Total recall? That’s what Nestle’s staring at with more States banning Maggi

Our Bureau New Delhi | Updated on January 24, 2018


Watchdog FSSAI to take call by Monday; rules out audit of Nestle plants for now

Trouble mounted for Nestle’s Maggi noodles on Thursday with Tamil Nadu, Uttarakhand, Gujarat and Jammu and Kashmir joining Delhi in banning the product on safety grounds.

While the Uttarakhand Government has decided to ban the instant noodle brand for three months, Gujarat has banned it for a month. Several other States are still awaiting test results. There are reports that Nepal, too, has decided to ban the import and sale of Indian Maggi.

Wholesalers Walmart India and Metro have also pulled Maggi noodles off their shelves.

“Given … ongoing concerns around this product, we have withdrawn the Maggi 2-minute noodles from our shelves across all 20 Best Price Modern Wholesale stores till further clarity from the FSSAI and State food safety authorities,” said a Walmart India spokesperson.

Other brands under lens

The controversy also threatened to impact other instant noodle brands, with the Food Safety and Standards Authority (FSSAI) advising States to test samples of all brands in the category in the wake of finding elevated levels of lead and monosodium glutamate (MSG) in Maggi.

The FSSAI, which held its Central Advisory Committee meeting here on Thursday, is also expected to decide on a nationwide recall of Maggi on Monday. However, the authority is not likely to push for audits of Nestle India’s factories for the time being, said its Chief Executive YS Malik.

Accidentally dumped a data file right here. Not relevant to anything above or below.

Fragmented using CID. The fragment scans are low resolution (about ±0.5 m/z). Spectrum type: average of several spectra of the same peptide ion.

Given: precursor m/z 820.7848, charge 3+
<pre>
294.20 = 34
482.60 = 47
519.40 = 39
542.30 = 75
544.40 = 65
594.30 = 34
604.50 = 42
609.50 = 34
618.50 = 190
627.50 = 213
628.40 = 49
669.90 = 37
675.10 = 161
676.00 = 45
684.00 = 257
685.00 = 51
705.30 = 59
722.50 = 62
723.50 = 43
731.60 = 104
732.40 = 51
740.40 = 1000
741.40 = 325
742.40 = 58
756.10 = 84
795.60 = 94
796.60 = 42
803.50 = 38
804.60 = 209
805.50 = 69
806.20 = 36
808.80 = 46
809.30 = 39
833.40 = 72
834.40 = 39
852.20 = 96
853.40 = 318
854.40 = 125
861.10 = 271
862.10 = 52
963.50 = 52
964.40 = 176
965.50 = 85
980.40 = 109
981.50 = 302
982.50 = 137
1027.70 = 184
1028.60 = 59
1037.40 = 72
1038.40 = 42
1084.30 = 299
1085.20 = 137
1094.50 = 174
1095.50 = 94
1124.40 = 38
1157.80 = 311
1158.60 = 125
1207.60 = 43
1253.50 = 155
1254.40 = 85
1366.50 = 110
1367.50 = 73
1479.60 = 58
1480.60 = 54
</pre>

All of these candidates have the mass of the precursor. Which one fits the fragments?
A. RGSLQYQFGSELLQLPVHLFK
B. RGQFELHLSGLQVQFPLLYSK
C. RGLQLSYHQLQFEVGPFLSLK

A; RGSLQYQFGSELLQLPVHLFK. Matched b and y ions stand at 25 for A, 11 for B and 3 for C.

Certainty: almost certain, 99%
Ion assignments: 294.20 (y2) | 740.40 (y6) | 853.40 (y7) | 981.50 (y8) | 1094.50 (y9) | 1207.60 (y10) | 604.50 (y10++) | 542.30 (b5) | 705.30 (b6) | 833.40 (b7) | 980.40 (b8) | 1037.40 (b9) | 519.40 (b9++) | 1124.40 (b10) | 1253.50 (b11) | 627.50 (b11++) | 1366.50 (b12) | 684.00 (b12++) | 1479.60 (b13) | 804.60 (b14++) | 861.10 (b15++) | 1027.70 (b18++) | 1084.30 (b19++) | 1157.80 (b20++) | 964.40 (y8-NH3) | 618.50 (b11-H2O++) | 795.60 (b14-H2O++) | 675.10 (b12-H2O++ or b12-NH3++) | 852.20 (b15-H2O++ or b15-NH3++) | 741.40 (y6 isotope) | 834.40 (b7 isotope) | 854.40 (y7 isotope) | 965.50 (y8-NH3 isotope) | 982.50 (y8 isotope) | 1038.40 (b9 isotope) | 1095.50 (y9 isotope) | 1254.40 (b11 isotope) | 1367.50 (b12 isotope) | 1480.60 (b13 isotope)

“I have advised States’ food departments to test samples of other instant noodles. Why should we isolate only Nestle,” Malik told BusinessLine. Any decision on a recall can be taken only when reports are in, he added.

The food regulator has so far received test reports from six States: Delhi, Uttar Pradesh, Kerala, Madhya Pradesh, Goa and Punjab. Reports from Punjab and Madhya Pradesh were found to be inadequate with no quantified parts per million figures.

It also sent Goa’s report back to the State since it had “assumed” different parameters, including that for the level of lead.

“We required quantified data on the lead content but Punjab and MP only put down results as positive or negative. Goa’s report had problems since it tested on parameters different from what we had specified. For instance, they tested lead at 10 ppm in the masala, while the permissible limit is 2.5 ppm,” said Malik.

He said more reports are expected. “We should be able to make a statement by Monday,” he added.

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Published on June 04, 2015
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